Fed’s Duke Sees QE Purchases Driving Housing Market ReboundJoshua Zumbrun, Vincent Del Giudice and Aki Ito
Federal Reserve Governor Elizabeth Duke said the improving housing market shows that the central bank’s $85 billion in monthly purchases are working to boost the economy.
“Monetary policy has clearly set the stage for a revival of the housing market,” Duke said today according to prepared remarks of a speech in Avon, Colorado. “Record-low interest rates have sparked interest in homebuying. Monetary policy has contributed significantly to the recent improvement in the labor market and thereby begun to ease one of the main sources of weak housing demand.”
Duke’s remarks follow a Labor Department report today showing the economy added 236,000 jobs in February and the unemployment rate fell to 7.7 percent, the lowest since December 2008. Her remarks that the improving housing and labor markets show the Fed’s asset purchase program is working add to those of Fed Chairman Ben S. Bernanke and Vice Chairman Janet Yellen extolling the program.
Today’s employment report was “strong in a number of dimensions, but it was only one data point,” Duke said in response to a question from the audience after the speech. She would “like to see the improvement continue” and major economic indicators this year “have been on the strong side,” she said.
Duke backed the central bank’s decisions to begin purchasing $40 billion a month of mortgage-backed securities in September and to add $45 billion a month of Treasury purchases in December.
“The additional impetus to housing from MBS purchases is appropriate for at least three reasons,” Duke said, citing the “extraordinary damage” that housing suffered, as well as the subdued contribution to growth from housing investment, and tight standards for mortgage credit.
Duke said that purchases in the MBS market also posed unique challenges that the Fed would have to consider over time.
“While the purchase of agency MBS has some special efficacy in supporting housing markets, the peculiarities of the MBS market itself present some potential market functioning issues that bear monitoring,” Duke said. “The MBS market is not as deep or as liquid as the Treasury market, and the total size of the market is not growing as quickly.”
Duke said that if the Fed’s large presence began causing distortions in the MBS market “it is entirely possible that it might be appropriate at some point to adjust the pace of MBS purchases” and that “such an adjustment could result in an increase or decrease in the pace of total asset purchases, or it could lead to a change in the composition of purchases.”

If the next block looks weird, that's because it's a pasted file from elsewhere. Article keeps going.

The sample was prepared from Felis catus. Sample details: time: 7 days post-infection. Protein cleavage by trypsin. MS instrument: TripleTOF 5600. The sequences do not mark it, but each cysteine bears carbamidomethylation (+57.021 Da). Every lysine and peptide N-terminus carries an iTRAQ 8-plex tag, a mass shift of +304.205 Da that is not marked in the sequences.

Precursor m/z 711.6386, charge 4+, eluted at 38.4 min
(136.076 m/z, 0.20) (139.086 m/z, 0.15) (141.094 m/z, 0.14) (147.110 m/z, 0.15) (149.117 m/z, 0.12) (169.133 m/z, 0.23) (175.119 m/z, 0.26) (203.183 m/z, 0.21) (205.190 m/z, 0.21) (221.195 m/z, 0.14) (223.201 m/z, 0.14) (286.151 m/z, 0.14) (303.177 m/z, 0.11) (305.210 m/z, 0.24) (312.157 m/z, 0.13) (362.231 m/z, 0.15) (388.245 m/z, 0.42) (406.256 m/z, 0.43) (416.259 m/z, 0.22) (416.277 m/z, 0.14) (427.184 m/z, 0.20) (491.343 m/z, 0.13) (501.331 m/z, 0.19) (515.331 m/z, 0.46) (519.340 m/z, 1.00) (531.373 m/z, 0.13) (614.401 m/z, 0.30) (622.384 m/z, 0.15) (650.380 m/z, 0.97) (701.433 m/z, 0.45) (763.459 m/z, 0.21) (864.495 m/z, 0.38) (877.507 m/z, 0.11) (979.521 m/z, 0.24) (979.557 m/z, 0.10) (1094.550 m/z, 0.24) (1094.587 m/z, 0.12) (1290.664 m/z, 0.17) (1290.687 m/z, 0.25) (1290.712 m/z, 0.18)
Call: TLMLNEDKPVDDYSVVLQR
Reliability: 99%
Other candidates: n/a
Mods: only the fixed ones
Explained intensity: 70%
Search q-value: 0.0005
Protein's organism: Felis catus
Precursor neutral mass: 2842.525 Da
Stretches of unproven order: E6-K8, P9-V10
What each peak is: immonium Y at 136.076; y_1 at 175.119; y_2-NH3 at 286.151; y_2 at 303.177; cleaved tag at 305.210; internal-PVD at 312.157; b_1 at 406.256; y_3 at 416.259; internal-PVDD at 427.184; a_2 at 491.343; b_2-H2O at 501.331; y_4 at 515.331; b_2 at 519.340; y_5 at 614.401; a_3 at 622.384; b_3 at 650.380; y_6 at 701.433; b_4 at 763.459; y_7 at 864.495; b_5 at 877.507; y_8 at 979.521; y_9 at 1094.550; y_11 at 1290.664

Policy makers have pushed the Fed’s benchmark interest rate close to zero and expanded Fed assets to a record $3.11 trillion to spur the expansion and reduce unemployment. The moves have helped reduce mortgage rates to record lows, boosting demand for homes.
The average 30-year fixed rate mortgage hit a record low 3.31 percent on Nov. 22 and has since risen to 3.52 percent. Home prices rose 6.8 percent in 2012, according to the Case-Shiller 20-City index.
“I am optimistic that the housing recovery will continue to take root and expand,” Duke said at the Mortgage Bankers Association Mid-Winter Housing Finance Conference. “While low mortgage rates are helping support the recovery, I believe it will be the pent-up demand of household formation unleashed by improving economic conditions that will provide real momentum.”
Duke also said the Fed may need to revisit parts of its plan to unwind its record stimulus by eventually selling its holdings of mortgage bonds.
“We could reach a point where market functioning concerns begin to outweigh the efficacy of such purchases,” said Duke. “Or we might conclude that sales of MBS in volumes sufficient to meet the parameters of the exit strategy principles might create significant market disruptions. In either case, I think we should consider alternatives, such as holding the securities for longer or allowing them to roll off more gradually.”
Duke devoted much of her speech to analyzing the causes of tight mortgage credit. She cited lenders operating at capacity in part because of refinancing applications, uncertainty about yet-to-be-finalized mortgage rules from regulators, and “lender fears about the economy and the trajectory of house prices.”
“Economic improvement will cause household formation to increase, but if credit is hard to get, these will be rental rather than owner-occupied households,” she said.
Duke, 60, was a director at the Richmond Fed from 1998 to 2000. She was appointed a Fed governor by President George W. Bush and took office in August 2008. Her term as Fed governor expired in January, 2012. Duke can remain in office until a successor is appointed.